The Equal Justice Initiative has opened a free clinic in Montgomery providing primary care to Alabamians released from jail or prison.
The nonprofit, known for its legal assistance to incarcerated people over the past three decades, opened the clinic earlier this year. It also plans to send a mobile clinic around the state this month as part of its expanded efforts to combat poverty in Alabama.
Dr. Margaret Hayden, one of two full-time primary care physicians at the clinic, said many of its patients suffer from high blood pressure, diabetes and high cholesterol. There is also a prevalence of mental health issues, like post-traumatic stress disorder.
"People often have childhood trauma, and they spend time in jail or in prison, which are traumatizing settings for many, so a lot of PTSD, anxiety and depression," she said.
A large portion of the cases the clinic treats involves hepatitis C. While the illness affects about 1% of the U.S. population, up to 50% of the patients who come to the clinic have or have had the disease, Hayden said.
Hepatitis C, which is triggered by the hepatitis C virus, is an infection that primarily affects the liver, according to the Centers for Disease Control and Prevention. The transmission of hepatitis C occurs through contact with blood of an infected individual. Today, the majority of hepatitis C cases stem from the sharing of needles or other paraphernalia used for drug preparation and injection.
The treatment for hepatitis C is simple once the disease is diagnosed, Hayden said. It typically involves taking a pill for just eight weeks.
The clinic offers wrap-around, integrated services meant to address different aspects of health. The clinic has an on-site lab that processes blood work in about 15 minutes, and Laquarria Nevins, the clinic's social worker, works with patients to help them get back on their feet, such as helping them apply for a driver's license or Social Security card.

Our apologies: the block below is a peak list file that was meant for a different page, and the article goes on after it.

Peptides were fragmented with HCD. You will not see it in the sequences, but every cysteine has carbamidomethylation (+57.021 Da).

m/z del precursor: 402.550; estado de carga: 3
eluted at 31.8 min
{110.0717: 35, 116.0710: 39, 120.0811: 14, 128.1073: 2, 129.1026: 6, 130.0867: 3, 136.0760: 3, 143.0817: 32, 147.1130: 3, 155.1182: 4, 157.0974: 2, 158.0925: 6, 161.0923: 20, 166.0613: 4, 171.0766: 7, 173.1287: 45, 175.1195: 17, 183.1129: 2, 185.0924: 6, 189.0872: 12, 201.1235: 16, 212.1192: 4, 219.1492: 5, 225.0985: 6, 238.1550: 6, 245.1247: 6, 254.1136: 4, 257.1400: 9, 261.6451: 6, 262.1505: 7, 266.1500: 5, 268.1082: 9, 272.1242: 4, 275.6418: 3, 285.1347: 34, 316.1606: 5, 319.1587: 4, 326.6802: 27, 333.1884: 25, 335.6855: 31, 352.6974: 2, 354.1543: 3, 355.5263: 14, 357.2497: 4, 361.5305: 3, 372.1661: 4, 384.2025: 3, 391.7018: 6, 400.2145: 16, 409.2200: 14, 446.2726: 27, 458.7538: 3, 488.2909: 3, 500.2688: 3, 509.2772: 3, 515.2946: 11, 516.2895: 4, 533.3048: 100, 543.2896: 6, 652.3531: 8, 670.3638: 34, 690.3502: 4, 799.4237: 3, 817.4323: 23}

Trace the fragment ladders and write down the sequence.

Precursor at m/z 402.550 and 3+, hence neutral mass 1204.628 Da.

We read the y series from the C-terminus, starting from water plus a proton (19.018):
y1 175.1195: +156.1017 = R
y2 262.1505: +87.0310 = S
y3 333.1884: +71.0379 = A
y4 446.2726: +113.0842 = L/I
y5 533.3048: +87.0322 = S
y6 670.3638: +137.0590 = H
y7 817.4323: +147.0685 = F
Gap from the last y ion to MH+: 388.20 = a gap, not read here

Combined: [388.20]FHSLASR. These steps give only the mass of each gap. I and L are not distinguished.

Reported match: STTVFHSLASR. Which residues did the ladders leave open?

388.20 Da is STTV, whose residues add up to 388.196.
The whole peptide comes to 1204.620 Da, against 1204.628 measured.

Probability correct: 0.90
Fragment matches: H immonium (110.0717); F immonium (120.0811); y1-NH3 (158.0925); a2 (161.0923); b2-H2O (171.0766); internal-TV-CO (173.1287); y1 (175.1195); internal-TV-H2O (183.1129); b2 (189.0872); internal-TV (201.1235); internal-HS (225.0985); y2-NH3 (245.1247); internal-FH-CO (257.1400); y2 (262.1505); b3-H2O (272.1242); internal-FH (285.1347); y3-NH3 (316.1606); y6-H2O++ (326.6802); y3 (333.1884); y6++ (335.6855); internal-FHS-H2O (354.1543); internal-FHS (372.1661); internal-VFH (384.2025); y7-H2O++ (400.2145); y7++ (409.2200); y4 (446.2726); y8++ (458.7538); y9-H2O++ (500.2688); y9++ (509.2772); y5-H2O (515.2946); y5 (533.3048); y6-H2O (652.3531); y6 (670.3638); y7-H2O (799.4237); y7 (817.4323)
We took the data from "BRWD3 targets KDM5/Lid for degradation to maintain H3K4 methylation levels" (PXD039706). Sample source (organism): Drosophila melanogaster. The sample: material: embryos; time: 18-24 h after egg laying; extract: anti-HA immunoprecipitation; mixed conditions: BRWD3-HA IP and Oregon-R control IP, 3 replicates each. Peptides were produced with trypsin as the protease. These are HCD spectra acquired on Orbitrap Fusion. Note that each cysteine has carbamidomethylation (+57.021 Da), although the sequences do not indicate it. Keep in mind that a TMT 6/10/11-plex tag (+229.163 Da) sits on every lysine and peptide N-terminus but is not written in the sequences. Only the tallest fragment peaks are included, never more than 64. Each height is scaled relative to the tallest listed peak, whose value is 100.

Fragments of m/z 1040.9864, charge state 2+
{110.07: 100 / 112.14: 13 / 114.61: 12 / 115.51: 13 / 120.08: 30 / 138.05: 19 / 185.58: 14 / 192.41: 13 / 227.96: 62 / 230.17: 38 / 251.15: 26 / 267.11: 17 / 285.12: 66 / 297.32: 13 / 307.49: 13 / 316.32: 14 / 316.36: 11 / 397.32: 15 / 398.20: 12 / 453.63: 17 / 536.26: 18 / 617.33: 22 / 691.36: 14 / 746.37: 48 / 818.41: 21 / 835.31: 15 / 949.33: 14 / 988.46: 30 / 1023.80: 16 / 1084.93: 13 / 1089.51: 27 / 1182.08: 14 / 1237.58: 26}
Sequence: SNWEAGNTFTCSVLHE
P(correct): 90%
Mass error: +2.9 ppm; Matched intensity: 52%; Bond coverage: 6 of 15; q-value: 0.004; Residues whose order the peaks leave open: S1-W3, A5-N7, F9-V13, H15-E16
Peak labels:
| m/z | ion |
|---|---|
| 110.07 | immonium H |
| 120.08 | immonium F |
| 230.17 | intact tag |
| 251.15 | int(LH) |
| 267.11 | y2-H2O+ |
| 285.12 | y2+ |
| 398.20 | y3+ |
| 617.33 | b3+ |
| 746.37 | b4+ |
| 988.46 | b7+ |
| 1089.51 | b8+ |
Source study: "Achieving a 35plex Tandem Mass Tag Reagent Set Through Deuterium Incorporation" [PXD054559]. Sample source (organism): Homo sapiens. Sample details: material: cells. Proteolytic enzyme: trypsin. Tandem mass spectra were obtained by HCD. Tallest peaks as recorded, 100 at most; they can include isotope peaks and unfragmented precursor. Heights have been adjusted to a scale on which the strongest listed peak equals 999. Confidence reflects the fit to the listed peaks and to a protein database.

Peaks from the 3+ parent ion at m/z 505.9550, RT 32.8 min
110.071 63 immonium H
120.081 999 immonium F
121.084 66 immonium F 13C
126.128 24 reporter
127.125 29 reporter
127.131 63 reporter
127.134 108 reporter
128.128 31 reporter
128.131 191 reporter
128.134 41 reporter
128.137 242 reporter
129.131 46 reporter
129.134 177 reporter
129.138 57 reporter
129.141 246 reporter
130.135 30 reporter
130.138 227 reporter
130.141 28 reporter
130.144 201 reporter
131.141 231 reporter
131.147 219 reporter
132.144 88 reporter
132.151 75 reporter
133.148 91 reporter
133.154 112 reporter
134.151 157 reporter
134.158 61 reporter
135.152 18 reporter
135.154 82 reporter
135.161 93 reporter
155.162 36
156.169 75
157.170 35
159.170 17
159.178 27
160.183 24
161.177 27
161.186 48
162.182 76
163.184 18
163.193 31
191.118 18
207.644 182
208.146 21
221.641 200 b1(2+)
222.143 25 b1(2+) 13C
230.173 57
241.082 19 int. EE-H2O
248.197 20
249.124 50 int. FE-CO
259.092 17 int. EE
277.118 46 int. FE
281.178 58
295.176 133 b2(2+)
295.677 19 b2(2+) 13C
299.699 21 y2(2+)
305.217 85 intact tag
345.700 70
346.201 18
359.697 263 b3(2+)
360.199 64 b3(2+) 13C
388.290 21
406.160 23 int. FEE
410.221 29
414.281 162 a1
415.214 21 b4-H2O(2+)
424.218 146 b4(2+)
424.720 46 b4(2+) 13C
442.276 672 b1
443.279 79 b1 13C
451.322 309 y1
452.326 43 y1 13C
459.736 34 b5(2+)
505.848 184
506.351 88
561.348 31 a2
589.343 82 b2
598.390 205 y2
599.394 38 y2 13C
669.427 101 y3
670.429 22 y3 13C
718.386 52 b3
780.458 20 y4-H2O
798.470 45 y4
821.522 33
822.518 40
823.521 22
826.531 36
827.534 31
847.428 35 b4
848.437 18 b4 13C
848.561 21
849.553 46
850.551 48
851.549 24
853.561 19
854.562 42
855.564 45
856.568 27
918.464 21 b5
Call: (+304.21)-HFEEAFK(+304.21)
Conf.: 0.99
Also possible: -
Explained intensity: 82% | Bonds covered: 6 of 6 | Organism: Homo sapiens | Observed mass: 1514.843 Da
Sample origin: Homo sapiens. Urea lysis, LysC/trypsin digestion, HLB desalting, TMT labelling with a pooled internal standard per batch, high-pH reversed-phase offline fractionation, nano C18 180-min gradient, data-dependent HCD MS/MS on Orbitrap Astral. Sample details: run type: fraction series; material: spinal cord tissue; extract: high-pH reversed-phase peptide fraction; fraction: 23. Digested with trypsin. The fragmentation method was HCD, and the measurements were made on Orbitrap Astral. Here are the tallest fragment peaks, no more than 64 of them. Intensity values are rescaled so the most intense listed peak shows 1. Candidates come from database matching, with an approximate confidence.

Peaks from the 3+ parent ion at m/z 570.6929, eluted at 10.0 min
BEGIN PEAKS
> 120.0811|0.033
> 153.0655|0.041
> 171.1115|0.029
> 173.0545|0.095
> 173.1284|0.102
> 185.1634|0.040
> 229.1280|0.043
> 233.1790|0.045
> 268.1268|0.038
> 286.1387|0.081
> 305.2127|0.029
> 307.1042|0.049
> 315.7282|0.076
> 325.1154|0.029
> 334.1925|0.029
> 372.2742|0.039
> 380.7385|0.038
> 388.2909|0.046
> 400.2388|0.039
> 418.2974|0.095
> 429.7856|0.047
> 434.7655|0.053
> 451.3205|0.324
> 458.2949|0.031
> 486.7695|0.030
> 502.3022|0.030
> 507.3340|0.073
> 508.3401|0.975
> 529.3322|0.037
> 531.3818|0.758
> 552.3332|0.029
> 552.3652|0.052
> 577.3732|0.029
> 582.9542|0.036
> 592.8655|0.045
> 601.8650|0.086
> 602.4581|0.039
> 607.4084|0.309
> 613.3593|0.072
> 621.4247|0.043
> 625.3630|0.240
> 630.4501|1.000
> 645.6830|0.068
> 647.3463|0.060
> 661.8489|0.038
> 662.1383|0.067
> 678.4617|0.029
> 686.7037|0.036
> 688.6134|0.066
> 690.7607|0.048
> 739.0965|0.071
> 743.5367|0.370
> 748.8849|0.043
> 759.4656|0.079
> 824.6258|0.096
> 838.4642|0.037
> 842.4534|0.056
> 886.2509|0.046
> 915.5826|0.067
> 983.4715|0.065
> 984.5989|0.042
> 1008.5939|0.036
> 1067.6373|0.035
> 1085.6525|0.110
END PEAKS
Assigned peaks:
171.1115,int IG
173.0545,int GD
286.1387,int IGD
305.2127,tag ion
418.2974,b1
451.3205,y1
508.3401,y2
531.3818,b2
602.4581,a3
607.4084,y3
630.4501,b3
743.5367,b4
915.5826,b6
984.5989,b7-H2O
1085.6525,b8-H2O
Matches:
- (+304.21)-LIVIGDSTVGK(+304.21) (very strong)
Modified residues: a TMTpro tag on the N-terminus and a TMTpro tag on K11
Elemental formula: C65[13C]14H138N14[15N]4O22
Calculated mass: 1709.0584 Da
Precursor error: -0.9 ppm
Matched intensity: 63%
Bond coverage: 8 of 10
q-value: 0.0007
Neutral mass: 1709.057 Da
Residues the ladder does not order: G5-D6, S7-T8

"Most people just don't have those items," Nevins said.
Many of the clinic's patients have been incarcerated so long that those items have been lost or family members who they left things with have passed away, so the clinic is getting the former inmates to a "place to where they can get a life start to some type of normality," Nevins said.
Appointments usually take longer than a typical doctor visit. Ryan Pratt, the clinic's registered nurse, said he likes to take a patient-centered approach and lets the patient lead the conversation.
"You go into a hospital, and nurses ask 80 pages of invasive questions that would just never be appropriate given the population we serve. We let them discuss what they want to talk about," Pratt said.
Dr. Sangay Kishore, the other full-time physician at the clinic, said he thinks access to health care is related to public safety, and it's much more than just taking prescriptions. The first couple of weeks after being released are the most dangerous health-wise, Kishore said.
People may be exposed to homelessness and addiction, he said, and providing health care interventions can disrupt what he called a "vicious spiral." Because of this, Kishore feels the clinic can show the state that providing basic primary care can reduce recidivism.
"Other states have shown that when you expand access to health care — mental health services, addiction, basic primary care — you reduce recidivism. We care a lot about that in the state. We should be thinking about expanding access to health care to improve safety," he said.
Read more at AlabamaReflector.com.